State gets Vlakplaas back after 20 years

2014-07-20 15:00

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It took the Department of Public Works almost 20 years to reclaim the notorious Vlakplaas death squad farm from a right-wing religious fundamentalist who claimed he was a “squatter” and couldn’t be evicted.

The reclamation of the state-owned farm formed part of Operation Bring Back, which Minister Thulas Nxesi said was intended to recover land and properties stolen from the state before 1994.

These include property in the former bantustans of Transkei, Ciskei, Venda and Bophuthatswana where state houses and other buildings have simply been taken over and used as guesthouses.

Nxesi said one property which formed part of Operation Bring Back was Vlakplaas, base of the apartheid police death squad led by Dirk Coetzee and Eugene de Kock, situated 20km west of Pretoria. It was bought by the police in 1979 and later transferred to Public Works.

After the police left the farm in about 1995, Public Works appointed a caretaker, Louis Steyn, to look after it and he lived there with his family.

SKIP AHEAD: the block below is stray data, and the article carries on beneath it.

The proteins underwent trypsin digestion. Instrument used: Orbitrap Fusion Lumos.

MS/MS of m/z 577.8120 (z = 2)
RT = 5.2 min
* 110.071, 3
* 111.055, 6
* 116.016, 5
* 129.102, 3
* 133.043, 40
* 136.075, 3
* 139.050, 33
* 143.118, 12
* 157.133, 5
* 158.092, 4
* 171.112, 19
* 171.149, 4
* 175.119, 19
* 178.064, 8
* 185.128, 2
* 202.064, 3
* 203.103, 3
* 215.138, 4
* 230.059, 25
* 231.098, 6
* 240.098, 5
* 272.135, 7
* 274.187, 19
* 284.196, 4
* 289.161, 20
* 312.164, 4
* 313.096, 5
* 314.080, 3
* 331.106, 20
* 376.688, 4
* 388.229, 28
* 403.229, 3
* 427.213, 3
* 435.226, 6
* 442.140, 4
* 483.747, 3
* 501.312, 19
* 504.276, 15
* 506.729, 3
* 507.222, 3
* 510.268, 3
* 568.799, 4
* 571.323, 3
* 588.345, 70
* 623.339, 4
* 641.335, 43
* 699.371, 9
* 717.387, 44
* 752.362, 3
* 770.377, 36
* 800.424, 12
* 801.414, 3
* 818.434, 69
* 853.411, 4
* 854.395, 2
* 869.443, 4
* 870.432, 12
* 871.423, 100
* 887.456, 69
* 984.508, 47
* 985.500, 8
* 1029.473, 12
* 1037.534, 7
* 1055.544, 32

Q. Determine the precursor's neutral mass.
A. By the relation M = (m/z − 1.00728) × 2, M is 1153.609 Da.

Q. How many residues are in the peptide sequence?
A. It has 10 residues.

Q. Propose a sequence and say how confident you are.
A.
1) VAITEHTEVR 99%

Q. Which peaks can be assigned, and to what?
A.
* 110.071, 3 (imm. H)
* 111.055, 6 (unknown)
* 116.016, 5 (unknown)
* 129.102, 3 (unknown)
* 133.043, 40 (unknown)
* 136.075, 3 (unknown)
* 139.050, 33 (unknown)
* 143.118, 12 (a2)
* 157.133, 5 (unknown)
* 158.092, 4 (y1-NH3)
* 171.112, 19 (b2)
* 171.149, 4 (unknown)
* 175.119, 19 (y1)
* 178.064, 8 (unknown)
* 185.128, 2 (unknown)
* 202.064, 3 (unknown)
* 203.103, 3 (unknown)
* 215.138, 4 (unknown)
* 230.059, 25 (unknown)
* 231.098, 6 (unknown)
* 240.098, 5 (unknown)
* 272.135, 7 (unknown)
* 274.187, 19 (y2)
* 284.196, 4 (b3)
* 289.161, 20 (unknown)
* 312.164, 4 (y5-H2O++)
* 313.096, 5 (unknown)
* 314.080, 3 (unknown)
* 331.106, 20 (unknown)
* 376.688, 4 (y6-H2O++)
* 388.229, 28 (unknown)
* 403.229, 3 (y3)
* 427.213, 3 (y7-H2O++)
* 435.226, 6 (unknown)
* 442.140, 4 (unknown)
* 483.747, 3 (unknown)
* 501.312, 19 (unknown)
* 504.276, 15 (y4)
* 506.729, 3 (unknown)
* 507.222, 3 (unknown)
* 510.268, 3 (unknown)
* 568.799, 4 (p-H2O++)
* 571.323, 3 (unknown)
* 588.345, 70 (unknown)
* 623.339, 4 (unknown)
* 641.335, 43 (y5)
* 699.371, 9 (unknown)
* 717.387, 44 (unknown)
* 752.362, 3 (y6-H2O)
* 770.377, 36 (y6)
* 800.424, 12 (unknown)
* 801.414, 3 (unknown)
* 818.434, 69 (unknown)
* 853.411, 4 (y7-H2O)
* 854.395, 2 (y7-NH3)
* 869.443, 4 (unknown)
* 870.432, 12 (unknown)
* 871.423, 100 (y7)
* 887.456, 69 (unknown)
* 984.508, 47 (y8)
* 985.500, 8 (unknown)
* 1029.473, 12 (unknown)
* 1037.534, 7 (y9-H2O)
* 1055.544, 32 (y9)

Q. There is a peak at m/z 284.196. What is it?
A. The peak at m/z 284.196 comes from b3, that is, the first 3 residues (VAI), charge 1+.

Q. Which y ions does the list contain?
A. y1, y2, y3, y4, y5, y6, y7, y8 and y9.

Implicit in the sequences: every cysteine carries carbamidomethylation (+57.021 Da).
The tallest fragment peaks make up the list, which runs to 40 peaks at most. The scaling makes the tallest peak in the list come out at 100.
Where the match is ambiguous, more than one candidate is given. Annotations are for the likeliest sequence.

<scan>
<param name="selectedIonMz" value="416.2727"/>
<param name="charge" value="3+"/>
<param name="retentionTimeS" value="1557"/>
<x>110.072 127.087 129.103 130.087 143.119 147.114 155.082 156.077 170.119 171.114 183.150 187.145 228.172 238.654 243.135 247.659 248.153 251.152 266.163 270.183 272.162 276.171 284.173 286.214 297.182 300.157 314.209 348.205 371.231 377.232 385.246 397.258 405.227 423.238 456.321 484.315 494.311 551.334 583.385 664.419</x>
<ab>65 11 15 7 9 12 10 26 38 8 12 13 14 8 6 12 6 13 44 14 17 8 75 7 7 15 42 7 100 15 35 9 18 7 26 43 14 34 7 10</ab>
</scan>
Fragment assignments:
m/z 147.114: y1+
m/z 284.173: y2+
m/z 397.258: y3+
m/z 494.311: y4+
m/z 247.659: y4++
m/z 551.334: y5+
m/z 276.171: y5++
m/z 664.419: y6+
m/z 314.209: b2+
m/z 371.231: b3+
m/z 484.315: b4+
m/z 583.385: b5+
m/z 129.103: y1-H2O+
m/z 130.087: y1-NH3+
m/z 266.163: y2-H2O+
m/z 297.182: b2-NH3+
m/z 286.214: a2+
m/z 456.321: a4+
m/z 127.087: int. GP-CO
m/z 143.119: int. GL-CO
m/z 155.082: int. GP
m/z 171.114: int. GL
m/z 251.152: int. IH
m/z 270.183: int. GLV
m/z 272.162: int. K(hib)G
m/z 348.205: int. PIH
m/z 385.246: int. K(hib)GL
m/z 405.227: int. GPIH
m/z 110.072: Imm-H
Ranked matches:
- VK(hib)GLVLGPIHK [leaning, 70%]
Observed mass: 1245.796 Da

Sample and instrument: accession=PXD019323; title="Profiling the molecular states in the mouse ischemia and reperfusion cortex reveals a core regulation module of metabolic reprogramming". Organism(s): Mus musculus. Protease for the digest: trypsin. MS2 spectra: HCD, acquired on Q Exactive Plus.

Steyn, an admitted Afrikaans right-winger and religious fundamentalist, found some spent cartridges and five graves on a nearby hilltop and planted crosses all over the farm.

Then in 2001, when more than 200 traditional healers gathered there to perform a cleansing ceremony on Reconciliation Day, Public Works announced its intention to transfer Vlakplaas to the Department of Arts and Culture and turn it into a museum.

However, Smit refused to go. And when Public Works tried to evict him, he went to court, claiming he was a squatter and needed alternative accommodation.

The High Court found in his favour.

Two years ago, Smit left Vlakplaas after buying a property in the Western Cape where, he told people, there were “less blacks”.

He then passed Vlakplaas on to two friends, a security company owner and a plumber.

After they left, the place was taken over by a Christian ministry called Kuriaké which turned it into a drug and addiction rehabilitation centre.

Public Works then served an eviction notice on Kuriaké whose pastor, Theresa Stander, said they had left last month.

Public Works spokesperson Thami Mchunu said the farm will finally be transferred to the Department of Arts and Culture for use as a heritage site.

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